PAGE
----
Tech CEOs offer Obama views on stimulus

President Barack Obama met with a group of technology chief executives in the White House on Jan. 28 to build up support for tech-related initiatives in his economic stimulus package.

Technology leaders, while facing challenges from the economy, generally are pleased with the president’s approach to technology and with the stimulus package, according to Dean Garfield, the new president of the Information Technology Industry Council, who participated in a White House briefing immediately after the CEOs’ meeting. Seven of the CEOs who were present at the White House meeting are members of the council, Garfield said.

“The mood was somber but very supportive and energized,” Garfield told Washington Technology. “People are facing tough decisions but they realize that with initiatives like health IT, broadband and the smart grid, it will not only create new jobs but also put us on a better path for our future.”

Garfield arrived from California three weeks ago after a stint as vice president for the Motion Picture Association of America. His wife, Chandra Tuck-Garfield, is a former aide to Rep. Edolphus Towns (D-N.Y.) and former assistant director of the Minority Telecommunications Development Program.

Company leaders present at the meeting included Steve Appleton of Micron Technology; Greg Brown of Motorola; John Bryson of Edison International; David Cote of Honeywell; Debra Lee of BET Holdings; Sam Palmisano of IBM; Eric Schmidt of Google; Mike Splinter of Applied Materials; Wendell Weeks of Corning; and Ron Williams of Aetna.

About the Author

Alice Lipowicz is a staff writer covering government 2.0, homeland security and other IT policies for Federal Computer Week.

Reader Comments

Sat, Jan 31, 2009

Steve Appleton of Micron Technology; Greg Brown of Motorola; John Bryson of Edison International; David Cote of Honeywell; Debra Lee of BET Holdings; Sam Palmisano of IBM; Eric Schmidt of Google; Mike Splinter of Applied Materials; Wendell Weeks of Corning; and Ron Williams of Aetna.

Are any of these people or organizations members of the CFR? How many are democrats? Watch this: http://www.youtube.com/watch?v=BPU8w7Bxc0A&NR=1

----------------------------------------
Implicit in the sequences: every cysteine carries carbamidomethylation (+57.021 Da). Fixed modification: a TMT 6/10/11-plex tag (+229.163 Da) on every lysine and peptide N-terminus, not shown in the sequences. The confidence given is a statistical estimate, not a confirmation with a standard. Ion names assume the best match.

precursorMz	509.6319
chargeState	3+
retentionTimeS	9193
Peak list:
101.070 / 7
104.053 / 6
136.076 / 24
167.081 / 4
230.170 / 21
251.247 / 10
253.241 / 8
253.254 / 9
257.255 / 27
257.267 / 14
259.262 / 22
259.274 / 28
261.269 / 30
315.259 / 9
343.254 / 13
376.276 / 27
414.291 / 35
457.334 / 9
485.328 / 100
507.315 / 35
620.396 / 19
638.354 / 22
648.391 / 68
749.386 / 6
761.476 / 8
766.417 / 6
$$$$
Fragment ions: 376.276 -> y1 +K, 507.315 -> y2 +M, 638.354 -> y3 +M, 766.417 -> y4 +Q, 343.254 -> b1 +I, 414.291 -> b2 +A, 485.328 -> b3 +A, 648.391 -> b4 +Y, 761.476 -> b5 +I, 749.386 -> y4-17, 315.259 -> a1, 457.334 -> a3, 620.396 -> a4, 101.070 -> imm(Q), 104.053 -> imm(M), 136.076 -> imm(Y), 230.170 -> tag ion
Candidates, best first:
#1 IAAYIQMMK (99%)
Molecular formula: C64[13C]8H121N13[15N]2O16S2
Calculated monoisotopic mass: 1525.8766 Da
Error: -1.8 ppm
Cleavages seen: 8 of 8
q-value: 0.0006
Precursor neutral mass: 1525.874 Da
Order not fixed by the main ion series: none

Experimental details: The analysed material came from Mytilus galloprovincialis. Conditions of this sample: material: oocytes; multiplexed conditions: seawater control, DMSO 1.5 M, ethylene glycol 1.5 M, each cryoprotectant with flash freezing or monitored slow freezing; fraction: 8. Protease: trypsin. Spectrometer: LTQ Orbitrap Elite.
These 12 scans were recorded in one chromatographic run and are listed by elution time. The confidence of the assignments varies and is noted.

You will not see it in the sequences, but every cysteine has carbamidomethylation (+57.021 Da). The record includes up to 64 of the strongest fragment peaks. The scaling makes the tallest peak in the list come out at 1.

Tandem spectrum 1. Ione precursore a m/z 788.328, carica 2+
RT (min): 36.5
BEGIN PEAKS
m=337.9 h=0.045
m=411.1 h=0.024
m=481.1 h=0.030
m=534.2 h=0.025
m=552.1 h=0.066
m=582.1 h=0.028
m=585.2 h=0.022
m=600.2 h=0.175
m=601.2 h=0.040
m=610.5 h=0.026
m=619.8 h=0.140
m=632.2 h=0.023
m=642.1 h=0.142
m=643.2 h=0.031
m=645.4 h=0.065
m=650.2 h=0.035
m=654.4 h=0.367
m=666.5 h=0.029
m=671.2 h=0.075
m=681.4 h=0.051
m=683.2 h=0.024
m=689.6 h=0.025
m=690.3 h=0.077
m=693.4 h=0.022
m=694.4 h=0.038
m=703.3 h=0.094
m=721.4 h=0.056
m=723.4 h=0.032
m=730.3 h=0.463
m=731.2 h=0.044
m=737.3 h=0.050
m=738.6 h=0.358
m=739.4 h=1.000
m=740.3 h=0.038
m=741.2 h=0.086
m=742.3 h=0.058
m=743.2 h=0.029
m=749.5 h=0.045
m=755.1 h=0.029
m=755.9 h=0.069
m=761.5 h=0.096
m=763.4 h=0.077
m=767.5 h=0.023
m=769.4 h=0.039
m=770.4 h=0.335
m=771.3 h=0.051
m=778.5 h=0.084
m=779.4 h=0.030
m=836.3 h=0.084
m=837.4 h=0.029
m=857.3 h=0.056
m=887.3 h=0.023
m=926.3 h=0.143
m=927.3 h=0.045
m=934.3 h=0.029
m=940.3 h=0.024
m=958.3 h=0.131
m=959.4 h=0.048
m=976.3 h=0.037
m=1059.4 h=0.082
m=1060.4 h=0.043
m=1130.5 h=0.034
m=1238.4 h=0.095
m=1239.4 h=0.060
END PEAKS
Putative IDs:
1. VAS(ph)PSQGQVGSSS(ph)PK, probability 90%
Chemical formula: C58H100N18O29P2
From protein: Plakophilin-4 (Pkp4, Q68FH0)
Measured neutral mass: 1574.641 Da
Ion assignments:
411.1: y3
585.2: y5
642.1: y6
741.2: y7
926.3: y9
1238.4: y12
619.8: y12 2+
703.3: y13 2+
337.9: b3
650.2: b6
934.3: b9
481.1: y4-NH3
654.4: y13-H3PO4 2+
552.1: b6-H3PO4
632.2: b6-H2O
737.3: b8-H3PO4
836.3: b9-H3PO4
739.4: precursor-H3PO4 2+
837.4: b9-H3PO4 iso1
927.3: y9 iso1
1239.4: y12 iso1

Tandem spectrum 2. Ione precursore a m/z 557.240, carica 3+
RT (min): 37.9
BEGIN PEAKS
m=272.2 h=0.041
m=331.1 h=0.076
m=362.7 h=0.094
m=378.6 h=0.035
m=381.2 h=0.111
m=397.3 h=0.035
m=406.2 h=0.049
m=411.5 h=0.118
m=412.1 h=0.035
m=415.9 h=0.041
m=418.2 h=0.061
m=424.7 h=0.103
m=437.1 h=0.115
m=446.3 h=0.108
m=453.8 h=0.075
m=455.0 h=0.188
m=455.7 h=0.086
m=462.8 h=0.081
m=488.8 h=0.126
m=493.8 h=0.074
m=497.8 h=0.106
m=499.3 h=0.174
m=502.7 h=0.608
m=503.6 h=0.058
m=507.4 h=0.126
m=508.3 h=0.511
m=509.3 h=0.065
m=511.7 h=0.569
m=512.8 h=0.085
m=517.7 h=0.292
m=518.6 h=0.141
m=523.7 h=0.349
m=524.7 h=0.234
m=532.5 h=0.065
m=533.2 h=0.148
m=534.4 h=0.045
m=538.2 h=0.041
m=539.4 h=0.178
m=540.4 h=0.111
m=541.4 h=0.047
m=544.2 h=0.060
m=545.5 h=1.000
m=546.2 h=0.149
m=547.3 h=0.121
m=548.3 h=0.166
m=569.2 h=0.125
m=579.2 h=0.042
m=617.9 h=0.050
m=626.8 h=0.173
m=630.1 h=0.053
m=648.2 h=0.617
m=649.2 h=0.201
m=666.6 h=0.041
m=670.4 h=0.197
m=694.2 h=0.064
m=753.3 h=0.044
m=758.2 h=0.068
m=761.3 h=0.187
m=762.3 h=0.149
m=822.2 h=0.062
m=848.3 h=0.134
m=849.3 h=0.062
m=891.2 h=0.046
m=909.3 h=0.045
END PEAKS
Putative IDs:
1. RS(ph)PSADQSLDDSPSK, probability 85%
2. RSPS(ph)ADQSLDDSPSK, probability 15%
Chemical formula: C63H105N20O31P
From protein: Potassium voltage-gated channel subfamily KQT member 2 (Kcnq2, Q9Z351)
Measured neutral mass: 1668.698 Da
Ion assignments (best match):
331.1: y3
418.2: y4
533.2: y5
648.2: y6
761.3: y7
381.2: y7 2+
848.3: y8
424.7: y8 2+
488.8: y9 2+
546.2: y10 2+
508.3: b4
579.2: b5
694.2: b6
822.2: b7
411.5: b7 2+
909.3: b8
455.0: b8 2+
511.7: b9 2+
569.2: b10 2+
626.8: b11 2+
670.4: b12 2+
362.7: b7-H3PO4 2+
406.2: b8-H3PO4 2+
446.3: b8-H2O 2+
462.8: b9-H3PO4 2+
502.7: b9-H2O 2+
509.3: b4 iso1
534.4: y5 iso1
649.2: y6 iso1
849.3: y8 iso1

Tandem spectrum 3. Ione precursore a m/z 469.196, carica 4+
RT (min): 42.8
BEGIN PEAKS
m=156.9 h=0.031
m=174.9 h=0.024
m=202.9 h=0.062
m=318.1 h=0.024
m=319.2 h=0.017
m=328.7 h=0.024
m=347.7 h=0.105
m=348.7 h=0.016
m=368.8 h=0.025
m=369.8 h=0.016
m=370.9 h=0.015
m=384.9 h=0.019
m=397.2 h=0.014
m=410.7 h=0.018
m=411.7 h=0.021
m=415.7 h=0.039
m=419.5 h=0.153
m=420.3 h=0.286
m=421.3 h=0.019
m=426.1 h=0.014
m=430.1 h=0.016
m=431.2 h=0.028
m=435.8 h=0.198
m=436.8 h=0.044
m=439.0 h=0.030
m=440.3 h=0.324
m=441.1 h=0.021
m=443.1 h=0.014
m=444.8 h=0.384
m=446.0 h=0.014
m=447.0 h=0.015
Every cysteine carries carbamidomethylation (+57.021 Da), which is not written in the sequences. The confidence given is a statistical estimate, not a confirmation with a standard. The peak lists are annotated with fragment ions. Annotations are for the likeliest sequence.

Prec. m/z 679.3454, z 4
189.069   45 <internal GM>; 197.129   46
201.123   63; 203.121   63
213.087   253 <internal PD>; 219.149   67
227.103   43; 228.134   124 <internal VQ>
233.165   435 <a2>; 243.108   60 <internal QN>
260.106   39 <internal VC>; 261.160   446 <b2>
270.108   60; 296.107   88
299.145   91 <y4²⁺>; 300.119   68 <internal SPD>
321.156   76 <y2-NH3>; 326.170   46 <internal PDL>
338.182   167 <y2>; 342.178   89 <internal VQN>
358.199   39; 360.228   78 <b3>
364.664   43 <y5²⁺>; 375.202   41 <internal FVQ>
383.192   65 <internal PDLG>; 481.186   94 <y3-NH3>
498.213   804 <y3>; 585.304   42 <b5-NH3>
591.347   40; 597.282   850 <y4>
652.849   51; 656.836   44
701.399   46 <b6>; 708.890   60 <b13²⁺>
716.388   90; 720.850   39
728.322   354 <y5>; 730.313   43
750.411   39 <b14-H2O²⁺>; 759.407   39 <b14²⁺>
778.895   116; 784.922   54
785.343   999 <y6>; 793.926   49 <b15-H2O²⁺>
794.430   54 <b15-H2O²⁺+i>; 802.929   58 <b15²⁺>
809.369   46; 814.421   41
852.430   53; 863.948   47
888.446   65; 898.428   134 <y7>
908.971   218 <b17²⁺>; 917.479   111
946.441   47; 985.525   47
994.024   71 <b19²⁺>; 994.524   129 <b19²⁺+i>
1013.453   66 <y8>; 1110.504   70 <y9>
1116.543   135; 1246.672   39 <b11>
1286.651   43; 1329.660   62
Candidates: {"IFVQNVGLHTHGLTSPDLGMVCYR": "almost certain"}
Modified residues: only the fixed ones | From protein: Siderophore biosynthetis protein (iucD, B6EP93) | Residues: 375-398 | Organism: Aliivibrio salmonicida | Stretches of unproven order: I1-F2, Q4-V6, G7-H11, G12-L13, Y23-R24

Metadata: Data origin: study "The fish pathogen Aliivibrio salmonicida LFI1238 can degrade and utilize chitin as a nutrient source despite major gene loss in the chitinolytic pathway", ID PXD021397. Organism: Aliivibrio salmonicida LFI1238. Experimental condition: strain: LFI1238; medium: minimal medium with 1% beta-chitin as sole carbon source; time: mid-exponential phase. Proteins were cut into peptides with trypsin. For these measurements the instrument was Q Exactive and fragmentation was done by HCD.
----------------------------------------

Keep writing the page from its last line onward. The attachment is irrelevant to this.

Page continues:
Fri, Jan 30, 2009 Diane California

This is really a government stimulus bill. The only way to stimulate the citizens and businesses is to let them keep more of their money by lowering taxes. Businesses could hire more people who could then spend more money on good and services and stimulate the economy through their spending habits. It is the people who need to do the spending, not the government.

Fri, Jan 30, 2009 Roger New Jersey

The stimulus package is really Government Expansion Sold as: to provide immediate stimulus to the economy that needs to be acted on now. Reality: It is a ten-year spending and government expansion program. How can a stimulus package to get us out of the recession now take ten years? Sold as: It will fund much needed infrastructure. Reality: $90B of the $900B is designated as infrastructure spending, $214B for “Save Public Sector Jobs and Protect Vital Services.” More public sector (government) jobs. So, if there is any characterization of the spending it should be a major expansion of government, not infrastructure. Sold as: It will create jobs now. Reality: Independent nonpartisan analysis shows most job creation comes beyond 2010. $252 billion is for benefits to individuals that have nothing to do with creating jobs. That is $81 billion for Medicaid, $36B for expanded unemployment benefits, $20B for food stamps, and $83B for the earned income credit. You may believe this is worthwhile spending for poorer Americans, but they aren't job creators – try to sell it on that. Read the summary of the original program released by House Appropriations Committee chairman Rep. David Obey - it is eye-opening "Never let a serious crisis go to waste. What I mean by that is it's an opportunity to do things you couldn't do before." So said White House Chief of Staff Rahm Emanuel in November, and Democrats in Congress are certainly taking his advice to heart.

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